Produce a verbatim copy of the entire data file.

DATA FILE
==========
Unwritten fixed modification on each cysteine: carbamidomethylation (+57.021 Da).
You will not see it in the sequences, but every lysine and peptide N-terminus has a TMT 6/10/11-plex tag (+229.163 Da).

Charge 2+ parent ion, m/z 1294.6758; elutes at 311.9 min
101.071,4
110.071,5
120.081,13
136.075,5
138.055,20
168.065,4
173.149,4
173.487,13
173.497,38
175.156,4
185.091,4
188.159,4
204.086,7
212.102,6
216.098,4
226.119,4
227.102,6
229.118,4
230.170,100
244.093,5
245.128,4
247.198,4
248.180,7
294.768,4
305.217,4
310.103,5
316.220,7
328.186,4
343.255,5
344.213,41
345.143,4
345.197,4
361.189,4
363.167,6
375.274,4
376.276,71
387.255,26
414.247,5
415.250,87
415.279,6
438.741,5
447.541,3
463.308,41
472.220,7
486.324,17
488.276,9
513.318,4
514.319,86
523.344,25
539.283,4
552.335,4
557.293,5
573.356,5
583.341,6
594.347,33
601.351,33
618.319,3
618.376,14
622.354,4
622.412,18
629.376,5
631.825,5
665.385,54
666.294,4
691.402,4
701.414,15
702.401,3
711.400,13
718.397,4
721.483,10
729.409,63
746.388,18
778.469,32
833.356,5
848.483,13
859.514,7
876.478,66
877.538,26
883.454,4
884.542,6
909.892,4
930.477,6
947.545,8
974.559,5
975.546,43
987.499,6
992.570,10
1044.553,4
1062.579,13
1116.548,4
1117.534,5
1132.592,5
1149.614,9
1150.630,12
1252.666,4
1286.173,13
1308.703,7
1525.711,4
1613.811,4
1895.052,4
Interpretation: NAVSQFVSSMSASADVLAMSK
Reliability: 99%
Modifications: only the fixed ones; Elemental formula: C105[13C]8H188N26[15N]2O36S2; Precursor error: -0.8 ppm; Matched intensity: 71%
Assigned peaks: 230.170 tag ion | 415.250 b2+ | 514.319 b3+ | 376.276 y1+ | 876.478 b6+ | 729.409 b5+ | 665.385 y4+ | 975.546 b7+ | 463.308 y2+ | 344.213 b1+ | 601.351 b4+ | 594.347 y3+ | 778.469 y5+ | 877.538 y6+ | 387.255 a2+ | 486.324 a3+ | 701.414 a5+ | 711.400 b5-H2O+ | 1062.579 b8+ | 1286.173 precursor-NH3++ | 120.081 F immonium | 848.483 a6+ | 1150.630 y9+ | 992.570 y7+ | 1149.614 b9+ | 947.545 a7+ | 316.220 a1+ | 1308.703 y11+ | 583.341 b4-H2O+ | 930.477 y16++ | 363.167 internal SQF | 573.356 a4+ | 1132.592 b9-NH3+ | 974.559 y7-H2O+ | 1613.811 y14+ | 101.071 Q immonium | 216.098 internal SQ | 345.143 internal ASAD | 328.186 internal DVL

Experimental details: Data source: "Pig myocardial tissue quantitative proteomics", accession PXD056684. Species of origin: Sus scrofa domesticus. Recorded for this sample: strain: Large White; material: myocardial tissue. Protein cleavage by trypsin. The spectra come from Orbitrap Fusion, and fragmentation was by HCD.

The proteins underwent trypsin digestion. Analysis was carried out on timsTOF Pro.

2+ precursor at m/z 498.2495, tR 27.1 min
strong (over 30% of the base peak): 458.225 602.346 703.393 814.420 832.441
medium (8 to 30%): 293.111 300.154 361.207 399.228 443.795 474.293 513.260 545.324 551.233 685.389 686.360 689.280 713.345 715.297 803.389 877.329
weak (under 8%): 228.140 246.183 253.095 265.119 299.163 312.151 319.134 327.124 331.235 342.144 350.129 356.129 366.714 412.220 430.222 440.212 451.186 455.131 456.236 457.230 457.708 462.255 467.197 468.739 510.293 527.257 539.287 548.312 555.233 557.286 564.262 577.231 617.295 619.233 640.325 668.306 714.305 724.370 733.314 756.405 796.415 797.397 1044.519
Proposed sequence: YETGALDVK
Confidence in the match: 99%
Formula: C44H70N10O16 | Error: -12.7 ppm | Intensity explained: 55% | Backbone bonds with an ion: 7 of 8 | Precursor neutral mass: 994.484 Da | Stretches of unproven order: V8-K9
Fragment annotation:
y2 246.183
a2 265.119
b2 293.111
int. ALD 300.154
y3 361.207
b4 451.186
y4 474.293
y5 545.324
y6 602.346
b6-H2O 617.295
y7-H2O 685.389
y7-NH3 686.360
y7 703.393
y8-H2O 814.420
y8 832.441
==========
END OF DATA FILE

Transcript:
Unwritten fixed modification on each cysteine: carbamidomethylation (+57.021 Da).
You will not see it in the sequences, but every lysine and peptide N-terminus has a TMT 6/10/11-plex tag (+229.163 Da).

Charge 2+ parent ion, m/z 1294.6758; elutes at 311.9 min
101.071,4
110.071,5
120.081,13
136.075,5
138.055,20
168.065,4
173.149,4
173.487,13
173.497,38
175.156,4
185.091,4
188.159,4
204.086,7
212.102,6
216.098,4
226.119,4
227.102,6
229.118,4
230.170,100
244.093,5
245.128,4
247.198,4
248.180,7
294.768,4
305.217,4
310.103,5
316.220,7
328.186,4
343.255,5
344.213,41
345.143,4
345.197,4
361.189,4
363.167,6
375.274,4
376.276,71
387.255,26
414.247,5
415.250,87
415.279,6
438.741,5
447.541,3
463.308,41
472.220,7
486.324,17
488.276,9
513.318,4
514.319,86
523.344,25
539.283,4
552.335,4
557.293,5
573.356,5
583.341,6
594.347,33
601.351,33
618.319,3
618.376,14
622.354,4
622.412,18
629.376,5
631.825,5
665.385,54
666.294,4
691.402,4
701.414,15
702.401,3
711.400,13
718.397,4
721.483,10
729.409,63
746.388,18
778.469,32
833.356,5
848.483,13
859.514,7
876.478,66
877.538,26
883.454,4
884.542,6
909.892,4
930.477,6
947.545,8
974.559,5
975.546,43
987.499,6
992.570,10
1044.553,4
1062.579,13
1116.548,4
1117.534,5
1132.592,5
1149.614,9
1150.630,12
1252.666,4
1286.173,13
1308.703,7
1525.711,4
1613.811,4
1895.052,4
Interpretation: NAVSQFVSSMSASADVLAMSK
Reliability: 99%
Modifications: only the fixed ones; Elemental formula: C105[13C]8H188N26[15N]2O36S2; Precursor error: -0.8 ppm; Matched intensity: 71%
Assigned peaks: 230.170 tag ion | 415.250 b2+ | 514.319 b3+ | 376.276 y1+ | 876.478 b6+ | 729.409 b5+ | 665.385 y4+ | 975.546 b7+ | 463.308 y2+ | 344.213 b1+ | 601.351 b4+ | 594.347 y3+ | 778.469 y5+ | 877.538 y6+ | 387.255 a2+ | 486.324 a3+ | 701.414 a5+ | 711.400 b5-H2O+ | 1062.579 b8+ | 1286.173 precursor-NH3++ | 120.081 F immonium | 848.483 a6+ | 1150.630 y9+ | 992.570 y7+ | 1149.614 b9+ | 947.545 a7+ | 316.220 a1+ | 1308.703 y11+ | 583.341 b4-H2O+ | 930.477 y16++ | 363.167 internal SQF | 573.356 a4+ | 1132.592 b9-NH3+ | 974.559 y7-H2O+ | 1613.811 y14+ | 101.071 Q immonium | 216.098 internal SQ | 345.143 internal ASAD | 328.186 internal DVL

Experimental details: Data source: "Pig myocardial tissue quantitative proteomics", accession PXD056684. Species of origin: Sus scrofa domesticus. Recorded for this sample: strain: Large White; material: myocardial tissue. Protein cleavage by trypsin. The spectra come from Orbitrap Fusion, and fragmentation was by HCD.

The proteins underwent trypsin digestion. Analysis was carried out on timsTOF Pro.

2+ precursor at m/z 498.2495, tR 27.1 min
strong (over 30% of the base peak): 458.225 602.346 703.393 814.420 832.441
medium (8 to 30%): 293.111 300.154 361.207 399.228 443.795 474.293 513.260 545.324 551.233 685.389 686.360 689.280 713.345 715.297 803.389 877.329
weak (under 8%): 228.140 246.183 253.095 265.119 299.163 312.151 319.134 327.124 331.235 342.144 350.129 356.129 366.714 412.220 430.222 440.212 451.186 455.131 456.236 457.230 457.708 462.255 467.197 468.739 510.293 527.257 539.287 548.312 555.233 557.286 564.262 577.231 617.295 619.233 640.325 668.306 714.305 724.370 733.314 756.405 796.415 797.397 1044.519
Proposed sequence: YETGALDVK
Confidence in the match: 99%
Formula: C44H70N10O16 | Error: -12.7 ppm | Intensity explained: 55% | Backbone bonds with an ion: 7 of 8 | Precursor neutral mass: 994.484 Da | Stretches of unproven order: V8-K9
Fragment annotation:
y2 246.183
a2 265.119
b2 293.111
int. ALD 300.154
y3 361.207
b4 451.186
y4 474.293
y5 545.324
y6 602.346
b6-H2O 617.295
y7-H2O 685.389
y7-NH3 686.360
y7 703.393
y8-H2O 814.420
y8 832.441